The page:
The Stock Purchase Agreement is the pivotal document in the equity closing package. It defines the terms under which shares are purchased and the rights that are assigned to them. All the other documents in this package hinge off of this one:

The key elements of this agreement are:

  • It sets the stock price, and by definition of the capitalization table, the enterprise valuation. The cap table details the fully diluted company ownership structure. And, the share price times the fully diluted company stock is the enterprise valuation, also know as the “market cap.”
  • It sets the conversion of Preferred Shares to Common Shares in the event of a change of control of the company, meaning a liquidation or initial public offering.
  • It sets the date of the closing and directs the company to issue share certificates, including how the certificates should be labeled, at that time.
  • It sets the terms for how many additional shares of stock may be sold after the initial closing, called a “rolling closing” if appropriate. This means, if the company is asked to “oversubscribe” the round, the initial investors must approve such action.
  • It explicitly states the designated use of funds is absolute and the company may not spend these invested funds on other activities or assets unless the investors approve such action.
  • It sets definitions for tax codes, intellectual property, key employees, what other agreements shall be put in place (typically those from above), the securities act that governs the transaction, the shares, etc.
  • It sets out certain representations and warranties on behalf of the company including the fact the corporation is duly authorized, in good standing, and authorized to make the shares and sell them.
    • It validates all required securities fillings have been done.
    • It sets out the total capitalization of the company including options and warrants that may be used as stock incentive programs and how they may be issued.
    • It forces the company to warrant that there is no pending litigation against the company now or in the reasonably foreseeable future.
    • It forces the company to warrant that all intellectual property is owned by the company without encumbrance and no material sublicenses exist now or in the reasonably foreseeable future.
    • It forces the company to warrant that there are no undisclosed liabilities (especially regarding members of management, officers, or directors) that exceed a threshold at the time of the closing or tax liabilities.
    • It forces the company to warrant that all property is reported and free of encumbrance.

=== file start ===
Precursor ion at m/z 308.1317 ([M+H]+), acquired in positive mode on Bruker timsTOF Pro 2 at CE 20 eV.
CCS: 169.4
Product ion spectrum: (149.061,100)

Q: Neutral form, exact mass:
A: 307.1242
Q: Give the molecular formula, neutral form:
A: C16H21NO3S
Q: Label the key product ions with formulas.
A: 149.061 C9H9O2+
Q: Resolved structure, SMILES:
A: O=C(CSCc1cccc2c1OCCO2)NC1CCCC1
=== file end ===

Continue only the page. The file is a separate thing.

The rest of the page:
• It forces the company to warrant their financial statements are factual and no changes to contracts, liabilities, or assets has occurred since diligence was completed.
    • It forces the company to warrant appropriate insurance is in force and all required permits and licenses are valid.
    • It forces the company to warrant that employees and contractors are not conflicted or a flight risk. This is a protection for the investor. If these warranties are false, then the investor has a legal right to rescind his/her investment in the company.
  • In similar fashion, it forces the investor to opine that he/she is authorized to make the purchase, is doing so for their own benefit, and has reviewed the information provided by the company in assessing their own risk to prevent “buyers remorse” to protect the company.
    • It forces the investor to warrant he/she understands this is private stock and does not have an immediate market.
    • It forces the investor to opine he/she is an accredited investor and that no “general solicitation” has taken place (the dividing line between securities exemptions between traditional private equity sales and “crowdfunding”).
    • It forces the investor to opine that he/she is not conflicted, and all information provided to the company is factual.
  • It sets a maximum compensation, including benefits, employees and contractors may receive without requesting approval of the shareholders. (=* The SPA forces the company to disclose it financial projections and business plan have been provided to the investor.• The SPA set forth the Board of Directors at the time of the closing including any Board seats that will be occupied by the investor.
  • It forces the company to disclose if any “finders fees” have been paid and clearly defined the expenses of the investor that the company will pay, typically for legal costs in performing diligence on the closing documents.
  • It defines where and how any disputes will be arbitrated or litigated.
  • The SPA provides for certain investor protections including the level of debt the company may seek without approval of the shareholders,

It is an admittedly cumbersome document, and an even bigger compilation of closing documents, but this is the industry standard for preferred equity. The utility of this agreement is in the standardization of the terms. This means the company should not have any issues wit successive professional rounds of equity financing and protects both the company and investor.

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